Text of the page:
Break me if you can: 4 rugged tablets put to the test – Rugged tablets offer reinforced frames, tough skins, watertight seals, hardened glass, soft corner bumpers and major components that are shock-mounted. In other words, if ordinary consumer tablets can be considered sports (or economy) cars, rugged tablets are tanks. To see what the current state of the art is for rugged tablets, I gathered together three of the newest Windows-based worker-proof slates: the Mobile Demand xTablet Flex 10, the Getac F110 and the Panasonic Toughpad FZ-G1. I also tried out Samsung’s Galaxy Tab Active, a reinforced Android tablet.


Imgur launches iPhone app to make browsing addicting images easy – Imgur is ready to take mobile seriously. The popular image sharing site is launching a new iPhone app on Thursday that reimagines the experience of browsing through its massive collection of photos, GIFs, and other images. This isn’t the first time that Imgur has tried to launch a mobile app, but Imgur thinks that this is the first time it got it right. “The app is beautiful,” Alan Schaaf, Imgur founder and CEO, tells The Verge. “It’s just absolutely beautiful and the best browsing experience for Imgur period, that exists.”

Spartan browser, Cortana play nice in leaked Windows 10 vid – In Windows 10, Microsoft will be breaking from the past. Somewhat. And at least when it comes to web browsers. It will still ship with Internet Explorer “for legacy reasons”, but it wants people to know that it is working on the next big thing, presently codenamed “Spartan”. Unlike the bloat that is usually associated with IE, Spartan is absolutely minimal. It doesn’t even have visible window borders! But more than just its looks, Spartan has a few talents to show, including a special friendship with Cortana.


Easily add files from Dropbox to Gmail with this handy extension – Here’s the catch ─ it only works with Gmail. This functionality has yet to find its way into Inbox. With that said, if you’re a Gmail and Dropbox user, this extension is for you. It’s easy to install, easy to use, and removes a few clicks from one of your daily routines. Let’s install this handy extension and see how it works.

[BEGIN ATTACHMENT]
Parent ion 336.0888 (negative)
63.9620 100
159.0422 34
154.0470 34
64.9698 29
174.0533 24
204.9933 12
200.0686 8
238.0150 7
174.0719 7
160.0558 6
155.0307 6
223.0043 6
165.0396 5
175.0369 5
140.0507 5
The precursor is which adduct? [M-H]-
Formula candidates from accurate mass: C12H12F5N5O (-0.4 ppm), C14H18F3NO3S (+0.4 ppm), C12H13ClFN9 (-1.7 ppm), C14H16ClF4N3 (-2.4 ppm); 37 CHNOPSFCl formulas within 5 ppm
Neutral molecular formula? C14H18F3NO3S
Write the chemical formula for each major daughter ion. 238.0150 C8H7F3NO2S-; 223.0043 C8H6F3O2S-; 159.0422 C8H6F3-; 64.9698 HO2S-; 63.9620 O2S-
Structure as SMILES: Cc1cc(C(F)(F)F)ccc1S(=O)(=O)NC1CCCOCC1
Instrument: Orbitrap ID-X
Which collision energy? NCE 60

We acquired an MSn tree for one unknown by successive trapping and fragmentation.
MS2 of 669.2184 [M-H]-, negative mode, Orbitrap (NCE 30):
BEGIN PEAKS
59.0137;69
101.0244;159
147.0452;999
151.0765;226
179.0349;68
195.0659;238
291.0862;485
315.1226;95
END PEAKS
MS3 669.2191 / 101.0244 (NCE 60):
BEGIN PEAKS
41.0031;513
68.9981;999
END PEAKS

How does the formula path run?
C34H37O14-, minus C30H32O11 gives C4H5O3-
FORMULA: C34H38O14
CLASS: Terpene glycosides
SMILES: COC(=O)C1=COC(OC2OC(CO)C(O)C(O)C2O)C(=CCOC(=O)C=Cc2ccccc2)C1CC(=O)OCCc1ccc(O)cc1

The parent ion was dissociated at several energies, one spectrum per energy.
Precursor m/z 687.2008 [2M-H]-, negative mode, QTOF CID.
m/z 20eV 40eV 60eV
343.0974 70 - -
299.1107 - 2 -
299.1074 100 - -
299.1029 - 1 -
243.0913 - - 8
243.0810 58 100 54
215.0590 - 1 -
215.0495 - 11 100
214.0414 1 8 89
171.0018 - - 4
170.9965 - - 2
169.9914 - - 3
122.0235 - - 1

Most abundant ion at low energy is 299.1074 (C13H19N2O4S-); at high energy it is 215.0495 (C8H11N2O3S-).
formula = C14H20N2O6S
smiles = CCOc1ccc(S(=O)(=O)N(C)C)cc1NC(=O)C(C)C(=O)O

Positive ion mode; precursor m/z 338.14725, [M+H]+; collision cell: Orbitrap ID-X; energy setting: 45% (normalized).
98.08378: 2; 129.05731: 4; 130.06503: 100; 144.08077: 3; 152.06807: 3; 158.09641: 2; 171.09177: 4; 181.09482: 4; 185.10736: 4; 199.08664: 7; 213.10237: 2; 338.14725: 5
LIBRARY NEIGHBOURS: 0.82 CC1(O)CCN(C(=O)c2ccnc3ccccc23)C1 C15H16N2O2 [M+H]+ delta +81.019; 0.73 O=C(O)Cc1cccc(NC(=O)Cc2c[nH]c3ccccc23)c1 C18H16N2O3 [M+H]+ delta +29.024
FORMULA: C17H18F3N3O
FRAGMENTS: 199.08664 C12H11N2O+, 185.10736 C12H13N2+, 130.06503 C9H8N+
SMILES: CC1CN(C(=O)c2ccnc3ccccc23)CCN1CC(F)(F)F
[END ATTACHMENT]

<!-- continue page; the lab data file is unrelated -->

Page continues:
The other guys: Canonical and Jolla trot out alternatives to Android, iOS – Apple and Google have further tightened their grip on the smartphone OS market; they had a market share of 96.1 percent last year, up from 94 percent in 2013, according to Gartner. However, that hasn’t deterred Mozilla, Samsung Electronics, Canonical and Finnish start-up Jolla from developing their own OSes. At Mobile World Congress they all showed commercial devices for the first time. Mozilla’s Firefox OS and Samsung’s Tizen have user interfaces that are very reminiscent of Android, but Canonical with Ubuntu Phone and Jolla with Sailfish have been either brave or stupid enough to try something different.


5 tips to avoid identity theft – “Tax fraud is widespread and happening as you read this,” says security and identity theft expert for Credit Sesame, Neal O’Farrell. “In the first week of February, a grand jury indicted 16 people for running a tax refund identity theft scheme, where they used 11,000 stolen identities, complete with driver’s licenses and Social Security cards, to file bogus tax returns totaling $38 million. They had the refunds deposited in more than 3,000 phony bank accounts opened in 440 different financial institutions. This is clear evidence that these identity theft rings are well organized, patient and motivated.” Credit Sesame encourages consumers to consider the following when filing their taxes this year:

Government hustles to enact privacy rules for drones – As drones move into the air space, the U.S. government will “take steps to ensure that the integration takes into account not only our economic competitiveness and public safety, but also the privacy, civil rights, and civil liberties concerns these systems may raise,” the White House said in the memo.